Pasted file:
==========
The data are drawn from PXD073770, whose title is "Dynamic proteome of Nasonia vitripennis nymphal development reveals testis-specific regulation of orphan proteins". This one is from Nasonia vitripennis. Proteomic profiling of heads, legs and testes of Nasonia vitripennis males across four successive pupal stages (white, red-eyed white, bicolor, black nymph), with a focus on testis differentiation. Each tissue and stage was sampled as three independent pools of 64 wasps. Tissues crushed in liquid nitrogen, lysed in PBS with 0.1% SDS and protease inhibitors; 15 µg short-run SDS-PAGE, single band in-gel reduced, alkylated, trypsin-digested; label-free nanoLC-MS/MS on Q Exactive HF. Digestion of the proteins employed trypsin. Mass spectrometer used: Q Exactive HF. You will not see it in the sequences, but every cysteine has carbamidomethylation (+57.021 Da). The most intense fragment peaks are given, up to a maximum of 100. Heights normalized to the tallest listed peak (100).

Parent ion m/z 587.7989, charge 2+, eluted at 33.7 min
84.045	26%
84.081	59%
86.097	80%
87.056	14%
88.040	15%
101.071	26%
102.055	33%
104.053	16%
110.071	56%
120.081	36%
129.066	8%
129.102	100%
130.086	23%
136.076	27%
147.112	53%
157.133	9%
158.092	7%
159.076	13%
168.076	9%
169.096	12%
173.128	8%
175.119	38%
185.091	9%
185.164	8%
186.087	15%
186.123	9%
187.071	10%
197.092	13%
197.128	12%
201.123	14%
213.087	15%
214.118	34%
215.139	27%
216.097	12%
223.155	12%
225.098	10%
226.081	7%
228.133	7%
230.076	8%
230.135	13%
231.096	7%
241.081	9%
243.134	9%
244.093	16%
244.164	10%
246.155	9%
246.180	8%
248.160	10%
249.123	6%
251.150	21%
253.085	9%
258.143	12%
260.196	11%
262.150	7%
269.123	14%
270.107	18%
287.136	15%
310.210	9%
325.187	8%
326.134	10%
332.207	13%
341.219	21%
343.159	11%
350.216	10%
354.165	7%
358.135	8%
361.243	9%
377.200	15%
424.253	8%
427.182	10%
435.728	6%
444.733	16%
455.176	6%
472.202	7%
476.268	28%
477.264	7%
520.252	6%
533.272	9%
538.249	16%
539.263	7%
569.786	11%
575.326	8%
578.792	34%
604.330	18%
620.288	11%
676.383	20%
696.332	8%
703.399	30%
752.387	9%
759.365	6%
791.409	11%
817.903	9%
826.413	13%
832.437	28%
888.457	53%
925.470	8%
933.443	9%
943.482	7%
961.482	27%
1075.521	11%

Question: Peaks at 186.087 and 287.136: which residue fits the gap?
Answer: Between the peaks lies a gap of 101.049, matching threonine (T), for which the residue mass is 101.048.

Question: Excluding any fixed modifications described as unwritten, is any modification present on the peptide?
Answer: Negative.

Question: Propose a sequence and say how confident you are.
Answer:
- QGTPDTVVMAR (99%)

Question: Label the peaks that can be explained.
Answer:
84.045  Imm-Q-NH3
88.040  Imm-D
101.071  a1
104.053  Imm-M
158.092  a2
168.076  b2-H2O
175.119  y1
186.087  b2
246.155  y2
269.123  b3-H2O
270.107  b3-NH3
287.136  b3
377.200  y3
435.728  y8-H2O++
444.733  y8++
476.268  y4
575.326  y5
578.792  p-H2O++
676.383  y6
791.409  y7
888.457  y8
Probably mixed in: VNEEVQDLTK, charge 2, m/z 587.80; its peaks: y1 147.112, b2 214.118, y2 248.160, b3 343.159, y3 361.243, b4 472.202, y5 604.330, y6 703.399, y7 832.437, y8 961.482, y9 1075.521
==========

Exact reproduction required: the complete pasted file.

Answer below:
The data are drawn from PXD073770, whose title is "Dynamic proteome of Nasonia vitripennis nymphal development reveals testis-specific regulation of orphan proteins". This one is from Nasonia vitripennis. Proteomic profiling of heads, legs and testes of Nasonia vitripennis males across four successive pupal stages (white, red-eyed white, bicolor, black nymph), with a focus on testis differentiation. Each tissue and stage was sampled as three independent pools of 64 wasps. Tissues crushed in liquid nitrogen, lysed in PBS with 0.1% SDS and protease inhibitors; 15 µg short-run SDS-PAGE, single band in-gel reduced, alkylated, trypsin-digested; label-free nanoLC-MS/MS on Q Exactive HF. Digestion of the proteins employed trypsin. Mass spectrometer used: Q Exactive HF. You will not see it in the sequences, but every cysteine has carbamidomethylation (+57.021 Da). The most intense fragment peaks are given, up to a maximum of 100. Heights normalized to the tallest listed peak (100).

Parent ion m/z 587.7989, charge 2+, eluted at 33.7 min
84.045	26%
84.081	59%
86.097	80%
87.056	14%
88.040	15%
101.071	26%
102.055	33%
104.053	16%
110.071	56%
120.081	36%
129.066	8%
129.102	100%
130.086	23%
136.076	27%
147.112	53%
157.133	9%
158.092	7%
159.076	13%
168.076	9%
169.096	12%
173.128	8%
175.119	38%
185.091	9%
185.164	8%
186.087	15%
186.123	9%
187.071	10%
197.092	13%
197.128	12%
201.123	14%
213.087	15%
214.118	34%
215.139	27%
216.097	12%
223.155	12%
225.098	10%
226.081	7%
228.133	7%
230.076	8%
230.135	13%
231.096	7%
241.081	9%
243.134	9%
244.093	16%
244.164	10%
246.155	9%
246.180	8%
248.160	10%
249.123	6%
251.150	21%
253.085	9%
258.143	12%
260.196	11%
262.150	7%
269.123	14%
270.107	18%
287.136	15%
310.210	9%
325.187	8%
326.134	10%
332.207	13%
341.219	21%
343.159	11%
350.216	10%
354.165	7%
358.135	8%
361.243	9%
377.200	15%
424.253	8%
427.182	10%
435.728	6%
444.733	16%
455.176	6%
472.202	7%
476.268	28%
477.264	7%
520.252	6%
533.272	9%
538.249	16%
539.263	7%
569.786	11%
575.326	8%
578.792	34%
604.330	18%
620.288	11%
676.383	20%
696.332	8%
703.399	30%
752.387	9%
759.365	6%
791.409	11%
817.903	9%
826.413	13%
832.437	28%
888.457	53%
925.470	8%
933.443	9%
943.482	7%
961.482	27%
1075.521	11%

Question: Peaks at 186.087 and 287.136: which residue fits the gap?
Answer: Between the peaks lies a gap of 101.049, matching threonine (T), for which the residue mass is 101.048.

Question: Excluding any fixed modifications described as unwritten, is any modification present on the peptide?
Answer: Negative.

Question: Propose a sequence and say how confident you are.
Answer:
- QGTPDTVVMAR (99%)

Question: Label the peaks that can be explained.
Answer:
84.045  Imm-Q-NH3
88.040  Imm-D
101.071  a1
104.053  Imm-M
158.092  a2
168.076  b2-H2O
175.119  y1
186.087  b2
246.155  y2
269.123  b3-H2O
270.107  b3-NH3
287.136  b3
377.200  y3
435.728  y8-H2O++
444.733  y8++
476.268  y4
575.326  y5
578.792  p-H2O++
676.383  y6
791.409  y7
888.457  y8
Probably mixed in: VNEEVQDLTK, charge 2, m/z 587.80; its peaks: y1 147.112, b2 214.118, y2 248.160, b3 343.159, y3 361.243, b4 472.202, y5 604.330, y6 703.399, y7 832.437, y8 961.482, y9 1075.521